When I started fighting fire in the late '80s, very few women were choosing this profession. Suddenly I found myself surrounded by men. While this might sound pretty great (I've been known to sing, "It's raining men, hallelujah" when some smokejumpers parachute into my fire), sometimes this was pretty difficult in the early days. I had to prove myself, show that I could run just as fast, hike with the same amount of weight, could keep up. Occasionally I had to ignore crude comments; when I once tried to report someone, my crew boss said, "Take it as a compliment". But for the most part, it's been like having a lot of brothers. They look out for me, joke around with me, and (really important) share their chocolate with me.
Through the years I've learned a lot from the fire guys I've worked alongside. This is not to say that there aren't awesome fire gals out there or men who shouldn't be anywhere near a forest. But for the most part my passport to guy world has expanded my horizons. Here are some of the things I've learned from them:
Make a decision. When asked if they are available for a fire assignment, most guys say yes. They don't say that they could maybe go, if nobody else wants to. They don't have to check with their girlfriends. They don't agonize over the fact that they haven't really done that job in years and they might suck at it. Sometimes their decisions might be a little suspect (such as ordering four blivets in the face of an oncoming rainstorm), but at least they make them. As a lifelong waffler, I appreciate this about guys.
Say what you mean. When a guy says something, he generally means it. (There are exceptions: when an ex-boyfriend said "I love you forever and want to marry you" that really meant, "I like you, until I meet someone else," but I digress). Being around men all the time forced me to become more direct. Now I sometimes act as a translator: "OK, when she said 'it's fine', what she really meant was..."
Don't take things so personally. Guys make fun of each other. They call each other unflattering nicknames. They get mad and talk about it and get over it. Working with a bunch of fire dudes, I had to grow a tougher skin. This wasn't a bad thing. Underneath it all, they really do care about each other.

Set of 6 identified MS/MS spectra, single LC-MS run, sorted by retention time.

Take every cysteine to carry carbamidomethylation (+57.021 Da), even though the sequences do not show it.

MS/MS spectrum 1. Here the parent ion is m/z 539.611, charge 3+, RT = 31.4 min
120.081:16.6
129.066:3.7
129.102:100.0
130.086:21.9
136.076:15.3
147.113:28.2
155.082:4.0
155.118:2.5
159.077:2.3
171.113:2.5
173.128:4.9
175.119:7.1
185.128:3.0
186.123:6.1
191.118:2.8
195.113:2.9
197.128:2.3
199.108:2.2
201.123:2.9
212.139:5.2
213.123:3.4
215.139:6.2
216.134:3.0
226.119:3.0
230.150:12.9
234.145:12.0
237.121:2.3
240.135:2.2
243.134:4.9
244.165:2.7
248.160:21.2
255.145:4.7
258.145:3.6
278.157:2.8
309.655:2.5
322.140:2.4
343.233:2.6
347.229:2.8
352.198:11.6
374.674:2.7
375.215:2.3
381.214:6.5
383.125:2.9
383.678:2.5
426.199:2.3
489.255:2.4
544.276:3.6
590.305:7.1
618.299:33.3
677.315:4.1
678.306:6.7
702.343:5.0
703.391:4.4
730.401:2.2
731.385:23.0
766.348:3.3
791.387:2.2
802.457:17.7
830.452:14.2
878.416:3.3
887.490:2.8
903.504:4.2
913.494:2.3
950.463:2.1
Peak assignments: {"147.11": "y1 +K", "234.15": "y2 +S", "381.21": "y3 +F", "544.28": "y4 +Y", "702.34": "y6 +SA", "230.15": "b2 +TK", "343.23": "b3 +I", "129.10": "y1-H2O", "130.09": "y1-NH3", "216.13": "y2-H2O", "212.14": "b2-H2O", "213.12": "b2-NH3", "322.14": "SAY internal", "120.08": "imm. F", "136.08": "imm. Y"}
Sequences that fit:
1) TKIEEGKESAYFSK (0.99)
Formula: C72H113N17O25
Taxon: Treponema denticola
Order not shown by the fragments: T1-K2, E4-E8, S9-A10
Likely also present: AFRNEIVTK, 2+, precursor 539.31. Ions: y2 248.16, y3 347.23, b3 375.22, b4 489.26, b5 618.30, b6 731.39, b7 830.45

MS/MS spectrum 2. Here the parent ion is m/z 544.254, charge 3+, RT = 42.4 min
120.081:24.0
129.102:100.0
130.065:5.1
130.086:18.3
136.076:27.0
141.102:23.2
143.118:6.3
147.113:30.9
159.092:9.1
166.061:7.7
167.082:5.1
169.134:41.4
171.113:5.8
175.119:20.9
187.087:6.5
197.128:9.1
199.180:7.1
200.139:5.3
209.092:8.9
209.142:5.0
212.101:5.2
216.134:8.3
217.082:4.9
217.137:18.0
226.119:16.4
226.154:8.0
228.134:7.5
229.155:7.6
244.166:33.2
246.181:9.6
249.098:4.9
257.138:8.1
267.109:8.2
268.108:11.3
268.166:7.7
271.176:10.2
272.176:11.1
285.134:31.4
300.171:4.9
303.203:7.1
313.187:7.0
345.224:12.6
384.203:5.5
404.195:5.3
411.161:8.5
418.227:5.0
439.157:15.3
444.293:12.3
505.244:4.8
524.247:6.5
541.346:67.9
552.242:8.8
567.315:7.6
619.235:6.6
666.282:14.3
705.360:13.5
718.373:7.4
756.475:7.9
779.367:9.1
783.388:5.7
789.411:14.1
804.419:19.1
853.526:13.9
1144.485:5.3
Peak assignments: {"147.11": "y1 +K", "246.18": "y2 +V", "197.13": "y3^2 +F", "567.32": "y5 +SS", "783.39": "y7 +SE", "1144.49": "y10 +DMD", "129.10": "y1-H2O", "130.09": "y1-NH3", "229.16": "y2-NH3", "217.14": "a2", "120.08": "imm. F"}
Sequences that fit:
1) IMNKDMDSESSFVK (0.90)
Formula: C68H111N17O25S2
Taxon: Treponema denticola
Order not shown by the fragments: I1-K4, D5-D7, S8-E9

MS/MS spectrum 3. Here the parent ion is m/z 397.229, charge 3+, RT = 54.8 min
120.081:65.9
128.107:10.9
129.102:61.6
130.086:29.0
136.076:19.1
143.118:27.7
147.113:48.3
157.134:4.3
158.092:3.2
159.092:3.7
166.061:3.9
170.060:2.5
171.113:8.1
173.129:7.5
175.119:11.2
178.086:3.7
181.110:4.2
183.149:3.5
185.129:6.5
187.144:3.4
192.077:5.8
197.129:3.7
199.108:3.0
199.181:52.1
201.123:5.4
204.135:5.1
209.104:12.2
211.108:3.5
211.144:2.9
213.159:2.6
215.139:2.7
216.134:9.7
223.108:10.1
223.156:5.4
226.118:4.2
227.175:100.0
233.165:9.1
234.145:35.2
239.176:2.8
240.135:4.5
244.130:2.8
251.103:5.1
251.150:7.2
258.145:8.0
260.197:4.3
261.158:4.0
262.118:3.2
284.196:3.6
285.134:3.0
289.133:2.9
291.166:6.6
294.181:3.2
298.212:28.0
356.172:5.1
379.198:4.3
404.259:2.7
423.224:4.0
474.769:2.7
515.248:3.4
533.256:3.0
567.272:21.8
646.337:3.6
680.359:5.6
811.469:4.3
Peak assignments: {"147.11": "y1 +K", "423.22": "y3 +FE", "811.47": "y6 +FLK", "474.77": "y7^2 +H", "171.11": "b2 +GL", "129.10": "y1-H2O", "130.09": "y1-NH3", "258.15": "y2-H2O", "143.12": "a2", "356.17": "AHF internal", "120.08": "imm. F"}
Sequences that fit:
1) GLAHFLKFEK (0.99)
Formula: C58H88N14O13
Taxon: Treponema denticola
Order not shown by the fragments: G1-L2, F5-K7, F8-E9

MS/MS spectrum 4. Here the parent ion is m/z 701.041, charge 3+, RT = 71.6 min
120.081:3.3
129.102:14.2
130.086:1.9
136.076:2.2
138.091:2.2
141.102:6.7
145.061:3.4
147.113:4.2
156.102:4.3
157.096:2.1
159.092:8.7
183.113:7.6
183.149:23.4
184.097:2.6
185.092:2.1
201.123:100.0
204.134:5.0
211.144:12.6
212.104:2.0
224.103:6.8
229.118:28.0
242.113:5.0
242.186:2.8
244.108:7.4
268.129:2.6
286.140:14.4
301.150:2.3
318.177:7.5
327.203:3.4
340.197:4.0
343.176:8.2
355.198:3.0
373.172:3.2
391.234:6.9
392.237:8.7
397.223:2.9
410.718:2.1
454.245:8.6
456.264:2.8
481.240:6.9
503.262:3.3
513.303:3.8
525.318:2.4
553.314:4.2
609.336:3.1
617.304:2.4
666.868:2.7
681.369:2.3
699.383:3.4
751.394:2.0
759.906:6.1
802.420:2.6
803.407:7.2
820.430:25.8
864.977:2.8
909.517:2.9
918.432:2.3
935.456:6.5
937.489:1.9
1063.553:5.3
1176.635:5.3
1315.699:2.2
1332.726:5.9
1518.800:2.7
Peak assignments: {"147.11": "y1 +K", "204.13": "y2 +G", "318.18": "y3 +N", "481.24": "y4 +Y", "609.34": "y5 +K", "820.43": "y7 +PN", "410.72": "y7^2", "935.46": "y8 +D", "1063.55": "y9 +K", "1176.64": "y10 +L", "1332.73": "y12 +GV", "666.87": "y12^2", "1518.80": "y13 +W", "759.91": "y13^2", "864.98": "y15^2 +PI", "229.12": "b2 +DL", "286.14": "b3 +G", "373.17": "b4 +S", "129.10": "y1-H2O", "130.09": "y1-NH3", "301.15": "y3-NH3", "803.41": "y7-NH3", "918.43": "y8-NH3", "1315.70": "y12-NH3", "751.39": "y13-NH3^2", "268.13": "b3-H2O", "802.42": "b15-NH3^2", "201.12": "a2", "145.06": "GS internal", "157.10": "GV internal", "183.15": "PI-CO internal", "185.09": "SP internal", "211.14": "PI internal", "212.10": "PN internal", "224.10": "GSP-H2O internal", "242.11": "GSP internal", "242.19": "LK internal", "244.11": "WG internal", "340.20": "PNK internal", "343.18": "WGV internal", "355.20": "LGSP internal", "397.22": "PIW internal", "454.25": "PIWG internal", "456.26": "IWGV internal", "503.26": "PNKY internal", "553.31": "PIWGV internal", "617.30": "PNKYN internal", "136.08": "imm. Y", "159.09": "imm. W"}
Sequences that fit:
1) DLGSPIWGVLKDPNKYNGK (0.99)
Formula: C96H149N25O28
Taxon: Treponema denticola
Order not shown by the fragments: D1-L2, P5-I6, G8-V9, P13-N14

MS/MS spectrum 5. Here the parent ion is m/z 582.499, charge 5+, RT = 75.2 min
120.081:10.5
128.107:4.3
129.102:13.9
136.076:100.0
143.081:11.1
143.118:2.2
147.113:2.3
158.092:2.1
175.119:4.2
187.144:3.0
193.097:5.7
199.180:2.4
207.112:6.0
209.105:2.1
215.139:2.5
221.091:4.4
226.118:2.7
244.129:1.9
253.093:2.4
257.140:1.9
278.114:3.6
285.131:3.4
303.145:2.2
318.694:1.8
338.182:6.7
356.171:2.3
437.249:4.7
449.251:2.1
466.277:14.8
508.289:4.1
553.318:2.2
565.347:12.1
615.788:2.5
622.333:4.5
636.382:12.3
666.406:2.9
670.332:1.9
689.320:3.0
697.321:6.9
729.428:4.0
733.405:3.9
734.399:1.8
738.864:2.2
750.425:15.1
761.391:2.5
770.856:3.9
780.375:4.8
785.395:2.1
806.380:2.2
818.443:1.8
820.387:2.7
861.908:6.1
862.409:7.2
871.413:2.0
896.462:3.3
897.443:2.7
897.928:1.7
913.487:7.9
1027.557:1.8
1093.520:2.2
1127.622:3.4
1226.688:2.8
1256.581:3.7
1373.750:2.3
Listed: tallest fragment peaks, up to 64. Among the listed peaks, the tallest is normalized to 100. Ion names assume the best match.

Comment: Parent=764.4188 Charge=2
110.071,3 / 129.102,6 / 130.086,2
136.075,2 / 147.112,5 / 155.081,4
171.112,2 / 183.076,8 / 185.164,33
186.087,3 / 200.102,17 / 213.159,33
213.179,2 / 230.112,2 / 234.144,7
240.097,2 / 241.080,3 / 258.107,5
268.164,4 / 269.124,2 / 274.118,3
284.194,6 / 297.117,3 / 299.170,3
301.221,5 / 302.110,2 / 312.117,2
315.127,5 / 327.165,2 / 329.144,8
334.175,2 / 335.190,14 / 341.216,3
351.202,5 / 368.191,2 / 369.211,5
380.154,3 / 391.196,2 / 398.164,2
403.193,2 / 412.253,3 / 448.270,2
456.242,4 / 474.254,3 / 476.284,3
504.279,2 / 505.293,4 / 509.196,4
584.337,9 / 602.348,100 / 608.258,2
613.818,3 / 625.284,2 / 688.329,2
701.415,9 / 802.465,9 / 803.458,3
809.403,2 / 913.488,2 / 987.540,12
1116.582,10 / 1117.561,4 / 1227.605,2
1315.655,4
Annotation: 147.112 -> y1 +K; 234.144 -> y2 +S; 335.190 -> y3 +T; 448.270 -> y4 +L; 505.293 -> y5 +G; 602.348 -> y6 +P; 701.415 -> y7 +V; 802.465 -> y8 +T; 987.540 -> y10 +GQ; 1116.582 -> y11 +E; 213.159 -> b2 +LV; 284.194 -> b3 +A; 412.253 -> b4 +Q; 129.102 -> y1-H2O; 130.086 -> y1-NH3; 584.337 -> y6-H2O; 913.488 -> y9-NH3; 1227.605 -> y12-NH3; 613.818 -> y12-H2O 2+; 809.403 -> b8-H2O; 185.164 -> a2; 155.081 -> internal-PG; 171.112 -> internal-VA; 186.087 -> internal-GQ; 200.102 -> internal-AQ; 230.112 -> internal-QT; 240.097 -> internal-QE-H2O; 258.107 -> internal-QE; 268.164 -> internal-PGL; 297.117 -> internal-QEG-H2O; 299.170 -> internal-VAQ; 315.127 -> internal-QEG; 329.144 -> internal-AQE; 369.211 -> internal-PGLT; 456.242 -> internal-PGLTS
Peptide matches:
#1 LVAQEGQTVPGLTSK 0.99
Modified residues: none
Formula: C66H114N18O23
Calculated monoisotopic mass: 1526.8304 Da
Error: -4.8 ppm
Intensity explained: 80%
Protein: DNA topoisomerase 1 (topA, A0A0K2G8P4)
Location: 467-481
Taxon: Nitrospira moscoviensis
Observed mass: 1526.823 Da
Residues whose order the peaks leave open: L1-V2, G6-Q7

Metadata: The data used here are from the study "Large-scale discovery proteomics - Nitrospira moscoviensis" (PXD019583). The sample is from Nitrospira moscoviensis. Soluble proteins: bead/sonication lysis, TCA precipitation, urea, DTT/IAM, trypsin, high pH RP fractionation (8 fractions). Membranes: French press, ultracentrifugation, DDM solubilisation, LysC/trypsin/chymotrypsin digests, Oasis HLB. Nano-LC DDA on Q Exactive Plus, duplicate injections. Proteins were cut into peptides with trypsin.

You are the bomb and everyone thinks so too. Fire guys are usually not short on ego. They walk around like they own the place, and assume that everyone else recognizes their greatness, because why wouldn't they? While occasionally this self-assurance is misplaced, what I learned from these guys was that if I acted as if I was confident even if I wasn't, people believed it, and sooner or later, I did too.
Find solutions. At my old base, we had a washer and dryer, but we knew that once it broke, we would not be getting another. I had to restrict the crew to only washing their nomex and workout clothes. Seeing T. toting a large basket of laundry containing several shirts that looked like the ones he wore to work, I reminded him of the rules. He looked puzzled. "These ARE my workout clothes!" he said. I quizzed him further. "So, you're saying you wear a T-shirt to work out, and then you wash it and wear the same shirt to work in?" "Yep," he said, "And then wear it to go out to the bar later!" As a female with separate outfits to run in, go to the gym in, to work in, and to go out in, I realized that T. (and many guys like him) had not only tripled his wardrobe options, but also had found a loophole in which he could do ALL his laundry at work! Smart!
Laugh more. When you see a group of guys hanging out on the fireline, sooner or later there will be some laughing involved. Granted, they are probably talking about something dumb like poop, but they are having fun. I've never giggled as much as I have around my goofy, sweet guy friends. They torture me with Crossfit moves and get excited about some silly space jump. They bring me brownies from the Glacier Grill and are happy to see me when I show up on fires. They call me "dude" but compliment me when I wear a skirt. I'm happy to know them.